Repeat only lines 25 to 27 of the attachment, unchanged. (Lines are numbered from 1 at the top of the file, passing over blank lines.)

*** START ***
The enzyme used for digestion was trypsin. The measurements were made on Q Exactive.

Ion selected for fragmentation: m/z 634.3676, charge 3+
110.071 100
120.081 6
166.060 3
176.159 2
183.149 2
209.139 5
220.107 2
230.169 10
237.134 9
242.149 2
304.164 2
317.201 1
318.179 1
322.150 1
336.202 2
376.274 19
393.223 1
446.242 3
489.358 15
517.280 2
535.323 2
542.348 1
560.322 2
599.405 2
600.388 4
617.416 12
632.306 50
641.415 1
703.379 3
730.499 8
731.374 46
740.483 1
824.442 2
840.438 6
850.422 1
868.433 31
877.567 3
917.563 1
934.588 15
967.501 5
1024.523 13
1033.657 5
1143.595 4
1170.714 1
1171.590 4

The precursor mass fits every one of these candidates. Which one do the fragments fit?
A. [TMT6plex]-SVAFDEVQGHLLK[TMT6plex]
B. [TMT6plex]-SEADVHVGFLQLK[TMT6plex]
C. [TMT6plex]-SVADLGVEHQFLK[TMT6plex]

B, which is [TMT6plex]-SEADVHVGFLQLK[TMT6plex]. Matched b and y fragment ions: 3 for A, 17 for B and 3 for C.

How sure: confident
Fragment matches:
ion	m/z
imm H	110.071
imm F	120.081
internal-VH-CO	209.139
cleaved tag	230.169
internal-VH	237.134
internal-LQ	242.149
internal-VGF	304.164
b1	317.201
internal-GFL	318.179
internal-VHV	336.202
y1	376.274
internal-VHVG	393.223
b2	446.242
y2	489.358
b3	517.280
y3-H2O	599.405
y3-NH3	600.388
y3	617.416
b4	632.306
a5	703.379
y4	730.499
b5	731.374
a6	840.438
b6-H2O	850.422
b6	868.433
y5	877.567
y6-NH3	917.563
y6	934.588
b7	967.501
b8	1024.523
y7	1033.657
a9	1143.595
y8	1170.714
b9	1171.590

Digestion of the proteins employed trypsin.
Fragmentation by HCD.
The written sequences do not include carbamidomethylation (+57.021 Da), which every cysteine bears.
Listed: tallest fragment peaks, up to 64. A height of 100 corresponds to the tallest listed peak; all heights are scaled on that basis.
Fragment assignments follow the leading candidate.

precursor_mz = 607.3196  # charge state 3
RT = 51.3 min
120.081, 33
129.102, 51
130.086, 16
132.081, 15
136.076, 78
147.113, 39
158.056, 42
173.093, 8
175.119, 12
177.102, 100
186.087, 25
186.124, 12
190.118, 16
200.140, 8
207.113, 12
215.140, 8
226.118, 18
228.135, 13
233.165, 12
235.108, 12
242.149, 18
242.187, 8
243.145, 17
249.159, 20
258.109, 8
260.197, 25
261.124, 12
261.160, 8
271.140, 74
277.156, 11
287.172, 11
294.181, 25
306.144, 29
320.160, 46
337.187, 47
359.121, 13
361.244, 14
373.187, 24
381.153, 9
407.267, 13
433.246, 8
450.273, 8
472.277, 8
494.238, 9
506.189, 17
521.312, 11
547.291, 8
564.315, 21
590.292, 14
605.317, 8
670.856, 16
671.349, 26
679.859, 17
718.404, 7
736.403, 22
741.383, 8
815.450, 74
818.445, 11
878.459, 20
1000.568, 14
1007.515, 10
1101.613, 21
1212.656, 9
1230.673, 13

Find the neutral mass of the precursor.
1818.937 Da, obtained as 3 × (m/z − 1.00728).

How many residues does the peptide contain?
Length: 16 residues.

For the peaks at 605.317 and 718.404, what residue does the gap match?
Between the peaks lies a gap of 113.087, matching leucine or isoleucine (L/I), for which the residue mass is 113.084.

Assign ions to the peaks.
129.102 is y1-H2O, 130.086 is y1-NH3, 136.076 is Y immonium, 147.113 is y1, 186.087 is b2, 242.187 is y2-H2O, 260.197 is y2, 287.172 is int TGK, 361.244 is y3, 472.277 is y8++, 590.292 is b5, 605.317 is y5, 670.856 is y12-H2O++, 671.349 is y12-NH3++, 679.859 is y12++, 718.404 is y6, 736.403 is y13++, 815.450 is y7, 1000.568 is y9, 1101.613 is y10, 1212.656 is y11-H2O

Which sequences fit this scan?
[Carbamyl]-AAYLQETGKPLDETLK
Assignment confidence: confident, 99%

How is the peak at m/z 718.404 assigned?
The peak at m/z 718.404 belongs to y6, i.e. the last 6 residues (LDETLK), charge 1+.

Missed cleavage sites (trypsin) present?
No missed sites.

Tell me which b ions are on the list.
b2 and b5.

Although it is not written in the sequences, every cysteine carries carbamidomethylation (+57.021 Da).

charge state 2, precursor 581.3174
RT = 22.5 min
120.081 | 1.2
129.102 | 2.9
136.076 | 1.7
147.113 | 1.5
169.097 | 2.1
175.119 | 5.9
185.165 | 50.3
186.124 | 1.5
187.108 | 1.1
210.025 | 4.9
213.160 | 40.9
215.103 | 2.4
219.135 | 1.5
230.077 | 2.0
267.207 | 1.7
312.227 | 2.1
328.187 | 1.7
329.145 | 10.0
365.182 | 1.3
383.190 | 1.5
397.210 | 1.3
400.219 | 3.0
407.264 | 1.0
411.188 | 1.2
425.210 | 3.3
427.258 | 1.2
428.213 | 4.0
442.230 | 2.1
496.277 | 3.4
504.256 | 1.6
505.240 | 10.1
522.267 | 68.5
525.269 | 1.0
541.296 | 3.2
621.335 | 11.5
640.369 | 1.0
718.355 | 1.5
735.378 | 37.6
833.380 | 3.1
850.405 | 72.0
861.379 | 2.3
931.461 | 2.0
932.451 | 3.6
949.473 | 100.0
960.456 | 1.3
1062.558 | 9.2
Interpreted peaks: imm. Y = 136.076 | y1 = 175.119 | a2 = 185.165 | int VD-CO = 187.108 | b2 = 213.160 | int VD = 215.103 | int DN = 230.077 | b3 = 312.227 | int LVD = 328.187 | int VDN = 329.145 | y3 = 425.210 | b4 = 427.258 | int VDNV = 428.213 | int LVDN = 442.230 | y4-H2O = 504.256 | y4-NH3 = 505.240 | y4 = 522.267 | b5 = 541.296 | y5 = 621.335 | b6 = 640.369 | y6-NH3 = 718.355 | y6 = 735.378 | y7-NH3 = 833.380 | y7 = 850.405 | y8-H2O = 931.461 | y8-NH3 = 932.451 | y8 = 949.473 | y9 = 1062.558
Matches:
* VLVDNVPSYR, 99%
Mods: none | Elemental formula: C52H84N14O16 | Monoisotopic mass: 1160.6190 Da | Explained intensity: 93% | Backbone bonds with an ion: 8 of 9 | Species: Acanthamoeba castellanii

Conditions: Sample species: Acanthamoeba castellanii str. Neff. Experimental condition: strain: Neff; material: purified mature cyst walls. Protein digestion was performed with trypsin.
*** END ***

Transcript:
560.322 2
599.405 2
600.388 4